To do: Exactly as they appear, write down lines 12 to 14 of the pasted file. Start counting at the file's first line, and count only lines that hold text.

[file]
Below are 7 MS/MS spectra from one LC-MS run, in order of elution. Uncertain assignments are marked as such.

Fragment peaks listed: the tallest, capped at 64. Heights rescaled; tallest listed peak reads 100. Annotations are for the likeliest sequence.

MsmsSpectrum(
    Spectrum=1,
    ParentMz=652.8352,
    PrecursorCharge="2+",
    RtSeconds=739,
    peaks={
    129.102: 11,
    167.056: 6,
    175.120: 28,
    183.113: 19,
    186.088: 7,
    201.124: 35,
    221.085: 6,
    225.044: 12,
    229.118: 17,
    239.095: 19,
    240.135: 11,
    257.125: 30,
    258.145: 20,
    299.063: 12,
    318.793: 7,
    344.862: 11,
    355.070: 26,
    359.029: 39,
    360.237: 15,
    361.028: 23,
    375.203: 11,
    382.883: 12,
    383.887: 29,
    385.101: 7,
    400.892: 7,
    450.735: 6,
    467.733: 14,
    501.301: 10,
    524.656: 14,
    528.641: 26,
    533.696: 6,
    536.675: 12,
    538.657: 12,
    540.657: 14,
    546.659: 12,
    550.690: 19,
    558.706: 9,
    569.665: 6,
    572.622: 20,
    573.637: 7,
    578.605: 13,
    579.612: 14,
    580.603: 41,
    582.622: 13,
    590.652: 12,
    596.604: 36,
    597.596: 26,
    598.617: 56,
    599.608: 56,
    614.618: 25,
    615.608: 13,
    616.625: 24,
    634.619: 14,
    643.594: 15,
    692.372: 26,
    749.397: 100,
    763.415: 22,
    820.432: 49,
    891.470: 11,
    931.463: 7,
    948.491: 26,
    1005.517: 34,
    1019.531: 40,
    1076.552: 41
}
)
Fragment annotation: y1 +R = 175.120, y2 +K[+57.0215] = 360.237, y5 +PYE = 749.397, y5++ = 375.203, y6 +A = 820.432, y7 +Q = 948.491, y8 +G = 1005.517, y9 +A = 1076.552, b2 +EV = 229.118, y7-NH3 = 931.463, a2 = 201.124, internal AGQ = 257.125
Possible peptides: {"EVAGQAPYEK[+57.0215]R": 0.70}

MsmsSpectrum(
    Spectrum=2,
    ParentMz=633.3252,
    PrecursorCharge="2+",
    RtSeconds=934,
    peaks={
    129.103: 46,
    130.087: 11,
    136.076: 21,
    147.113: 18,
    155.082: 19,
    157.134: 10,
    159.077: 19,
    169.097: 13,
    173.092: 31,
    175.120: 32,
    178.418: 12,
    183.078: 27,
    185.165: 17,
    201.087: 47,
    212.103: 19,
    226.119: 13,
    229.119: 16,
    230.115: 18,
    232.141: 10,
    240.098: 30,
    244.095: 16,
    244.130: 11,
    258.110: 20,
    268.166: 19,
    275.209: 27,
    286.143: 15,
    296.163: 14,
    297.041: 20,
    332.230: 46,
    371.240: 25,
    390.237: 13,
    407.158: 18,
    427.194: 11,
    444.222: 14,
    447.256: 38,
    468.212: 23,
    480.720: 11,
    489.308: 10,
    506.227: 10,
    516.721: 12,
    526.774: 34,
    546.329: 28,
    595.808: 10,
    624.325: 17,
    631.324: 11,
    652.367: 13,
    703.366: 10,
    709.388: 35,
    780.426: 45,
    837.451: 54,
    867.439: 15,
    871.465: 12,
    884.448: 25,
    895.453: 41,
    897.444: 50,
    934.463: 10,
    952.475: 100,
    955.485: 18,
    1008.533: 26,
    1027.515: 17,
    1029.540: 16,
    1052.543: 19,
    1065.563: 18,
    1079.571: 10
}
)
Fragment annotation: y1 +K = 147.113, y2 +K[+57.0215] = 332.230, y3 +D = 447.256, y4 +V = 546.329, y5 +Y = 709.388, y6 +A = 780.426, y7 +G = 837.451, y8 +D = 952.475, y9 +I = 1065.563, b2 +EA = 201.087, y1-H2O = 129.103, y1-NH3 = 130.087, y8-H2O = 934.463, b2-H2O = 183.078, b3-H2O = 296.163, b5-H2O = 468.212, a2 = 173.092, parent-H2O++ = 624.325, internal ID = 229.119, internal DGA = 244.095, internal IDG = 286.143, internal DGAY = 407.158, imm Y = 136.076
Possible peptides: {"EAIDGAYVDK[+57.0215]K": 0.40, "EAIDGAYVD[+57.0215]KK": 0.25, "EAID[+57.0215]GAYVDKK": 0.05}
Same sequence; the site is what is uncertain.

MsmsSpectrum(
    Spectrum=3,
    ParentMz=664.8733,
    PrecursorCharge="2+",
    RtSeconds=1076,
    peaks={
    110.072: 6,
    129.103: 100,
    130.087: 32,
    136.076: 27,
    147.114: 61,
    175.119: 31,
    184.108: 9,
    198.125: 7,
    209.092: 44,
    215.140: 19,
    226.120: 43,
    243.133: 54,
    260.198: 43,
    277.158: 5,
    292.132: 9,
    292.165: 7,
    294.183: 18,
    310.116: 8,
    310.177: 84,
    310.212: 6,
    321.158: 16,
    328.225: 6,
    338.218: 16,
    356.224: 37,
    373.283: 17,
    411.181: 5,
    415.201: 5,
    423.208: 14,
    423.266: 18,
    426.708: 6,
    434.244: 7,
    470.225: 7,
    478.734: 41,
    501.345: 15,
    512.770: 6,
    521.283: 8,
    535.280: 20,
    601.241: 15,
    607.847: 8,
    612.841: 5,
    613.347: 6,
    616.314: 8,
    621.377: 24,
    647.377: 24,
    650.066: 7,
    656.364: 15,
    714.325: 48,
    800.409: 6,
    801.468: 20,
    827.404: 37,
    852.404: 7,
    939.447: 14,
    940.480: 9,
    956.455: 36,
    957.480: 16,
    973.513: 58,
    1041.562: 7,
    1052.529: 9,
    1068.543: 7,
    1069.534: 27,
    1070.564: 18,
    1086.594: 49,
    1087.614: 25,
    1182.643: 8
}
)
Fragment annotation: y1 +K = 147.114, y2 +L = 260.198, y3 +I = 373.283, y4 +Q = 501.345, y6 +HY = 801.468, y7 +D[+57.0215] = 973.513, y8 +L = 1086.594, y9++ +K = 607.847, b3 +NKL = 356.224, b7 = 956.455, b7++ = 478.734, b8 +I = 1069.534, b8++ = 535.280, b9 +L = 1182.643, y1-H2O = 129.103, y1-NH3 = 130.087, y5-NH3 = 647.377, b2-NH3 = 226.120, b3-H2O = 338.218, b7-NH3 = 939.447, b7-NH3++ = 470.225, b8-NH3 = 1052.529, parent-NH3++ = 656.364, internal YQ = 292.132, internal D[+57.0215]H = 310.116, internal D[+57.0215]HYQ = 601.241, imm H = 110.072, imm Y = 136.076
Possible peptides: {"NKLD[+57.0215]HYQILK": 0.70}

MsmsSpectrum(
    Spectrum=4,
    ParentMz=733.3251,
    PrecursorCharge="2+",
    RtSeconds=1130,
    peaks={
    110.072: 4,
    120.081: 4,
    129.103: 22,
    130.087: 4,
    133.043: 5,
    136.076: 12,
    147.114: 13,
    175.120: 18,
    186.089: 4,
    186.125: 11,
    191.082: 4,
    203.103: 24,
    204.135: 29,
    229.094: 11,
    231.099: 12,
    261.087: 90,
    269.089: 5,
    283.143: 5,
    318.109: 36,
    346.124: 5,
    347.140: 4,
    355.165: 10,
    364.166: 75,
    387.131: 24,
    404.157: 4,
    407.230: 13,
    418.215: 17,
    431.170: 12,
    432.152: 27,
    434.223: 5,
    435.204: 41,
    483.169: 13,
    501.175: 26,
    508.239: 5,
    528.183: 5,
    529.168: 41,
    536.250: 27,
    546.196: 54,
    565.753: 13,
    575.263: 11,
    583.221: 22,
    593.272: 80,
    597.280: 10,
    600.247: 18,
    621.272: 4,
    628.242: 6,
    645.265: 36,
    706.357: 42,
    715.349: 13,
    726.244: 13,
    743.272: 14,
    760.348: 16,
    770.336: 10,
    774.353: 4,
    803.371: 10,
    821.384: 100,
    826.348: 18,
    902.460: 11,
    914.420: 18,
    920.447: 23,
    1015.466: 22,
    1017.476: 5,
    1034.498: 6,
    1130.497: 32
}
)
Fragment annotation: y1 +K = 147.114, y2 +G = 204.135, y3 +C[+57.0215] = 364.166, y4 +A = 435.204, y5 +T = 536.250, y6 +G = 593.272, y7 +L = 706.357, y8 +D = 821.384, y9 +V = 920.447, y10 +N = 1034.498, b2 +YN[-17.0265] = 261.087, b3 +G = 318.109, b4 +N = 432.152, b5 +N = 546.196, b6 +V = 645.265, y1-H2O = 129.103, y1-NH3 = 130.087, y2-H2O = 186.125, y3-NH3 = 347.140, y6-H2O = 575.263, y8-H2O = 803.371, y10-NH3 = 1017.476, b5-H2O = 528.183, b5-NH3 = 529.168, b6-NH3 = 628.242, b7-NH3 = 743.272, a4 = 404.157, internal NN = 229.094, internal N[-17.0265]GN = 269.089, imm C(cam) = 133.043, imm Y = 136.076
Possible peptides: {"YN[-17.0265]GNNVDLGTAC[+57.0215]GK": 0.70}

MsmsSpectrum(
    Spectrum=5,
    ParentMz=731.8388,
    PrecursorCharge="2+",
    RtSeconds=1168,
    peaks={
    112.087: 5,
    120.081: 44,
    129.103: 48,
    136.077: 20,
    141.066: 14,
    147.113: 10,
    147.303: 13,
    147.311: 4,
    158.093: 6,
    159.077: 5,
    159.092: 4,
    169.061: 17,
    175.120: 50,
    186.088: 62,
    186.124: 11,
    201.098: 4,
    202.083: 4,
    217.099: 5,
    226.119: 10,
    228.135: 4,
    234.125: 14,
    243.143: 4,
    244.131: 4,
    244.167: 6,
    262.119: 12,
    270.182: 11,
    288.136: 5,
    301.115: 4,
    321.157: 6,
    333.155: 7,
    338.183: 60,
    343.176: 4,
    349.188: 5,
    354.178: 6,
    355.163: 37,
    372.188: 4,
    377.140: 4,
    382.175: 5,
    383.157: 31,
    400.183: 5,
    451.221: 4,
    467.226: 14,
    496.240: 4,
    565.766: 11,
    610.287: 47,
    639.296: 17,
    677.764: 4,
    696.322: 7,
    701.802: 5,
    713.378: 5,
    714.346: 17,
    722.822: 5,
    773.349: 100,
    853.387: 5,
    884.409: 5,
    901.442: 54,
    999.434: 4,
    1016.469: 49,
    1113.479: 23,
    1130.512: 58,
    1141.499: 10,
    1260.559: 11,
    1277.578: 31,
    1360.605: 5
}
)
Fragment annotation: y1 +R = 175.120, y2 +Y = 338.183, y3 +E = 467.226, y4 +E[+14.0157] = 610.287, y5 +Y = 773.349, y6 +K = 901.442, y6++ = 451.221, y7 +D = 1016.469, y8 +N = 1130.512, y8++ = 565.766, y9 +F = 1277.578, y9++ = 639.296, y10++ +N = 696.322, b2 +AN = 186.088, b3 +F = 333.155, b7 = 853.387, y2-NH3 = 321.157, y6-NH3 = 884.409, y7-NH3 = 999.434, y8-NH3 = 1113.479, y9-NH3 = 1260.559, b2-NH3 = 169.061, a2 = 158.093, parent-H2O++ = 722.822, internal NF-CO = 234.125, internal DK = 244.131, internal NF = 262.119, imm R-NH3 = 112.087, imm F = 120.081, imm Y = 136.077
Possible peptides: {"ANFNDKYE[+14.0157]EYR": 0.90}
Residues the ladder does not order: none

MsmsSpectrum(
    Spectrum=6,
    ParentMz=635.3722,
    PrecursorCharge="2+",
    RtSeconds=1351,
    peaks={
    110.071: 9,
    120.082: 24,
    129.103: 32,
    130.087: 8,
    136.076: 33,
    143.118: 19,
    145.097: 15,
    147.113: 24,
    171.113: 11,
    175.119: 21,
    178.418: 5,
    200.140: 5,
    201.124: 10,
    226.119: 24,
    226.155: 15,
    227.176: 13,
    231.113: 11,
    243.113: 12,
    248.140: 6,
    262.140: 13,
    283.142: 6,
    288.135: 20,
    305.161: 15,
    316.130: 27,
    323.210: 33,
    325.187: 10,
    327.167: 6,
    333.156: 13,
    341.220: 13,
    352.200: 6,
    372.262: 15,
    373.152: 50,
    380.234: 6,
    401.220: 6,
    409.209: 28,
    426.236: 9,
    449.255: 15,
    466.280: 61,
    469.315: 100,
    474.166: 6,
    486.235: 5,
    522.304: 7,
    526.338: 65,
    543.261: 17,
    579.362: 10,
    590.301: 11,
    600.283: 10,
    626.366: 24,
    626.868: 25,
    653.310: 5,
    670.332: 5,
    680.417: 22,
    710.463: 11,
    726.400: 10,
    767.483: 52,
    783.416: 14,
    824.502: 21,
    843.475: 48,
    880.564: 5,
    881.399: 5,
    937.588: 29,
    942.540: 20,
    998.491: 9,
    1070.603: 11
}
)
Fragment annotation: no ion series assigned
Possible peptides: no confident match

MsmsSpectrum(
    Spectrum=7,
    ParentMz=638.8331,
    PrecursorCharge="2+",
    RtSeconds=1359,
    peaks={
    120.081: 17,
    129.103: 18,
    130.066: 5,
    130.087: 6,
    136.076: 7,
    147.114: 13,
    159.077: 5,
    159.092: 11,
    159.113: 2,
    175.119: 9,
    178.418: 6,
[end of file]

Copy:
    183.113: 19,
    186.088: 7,
    201.124: 35,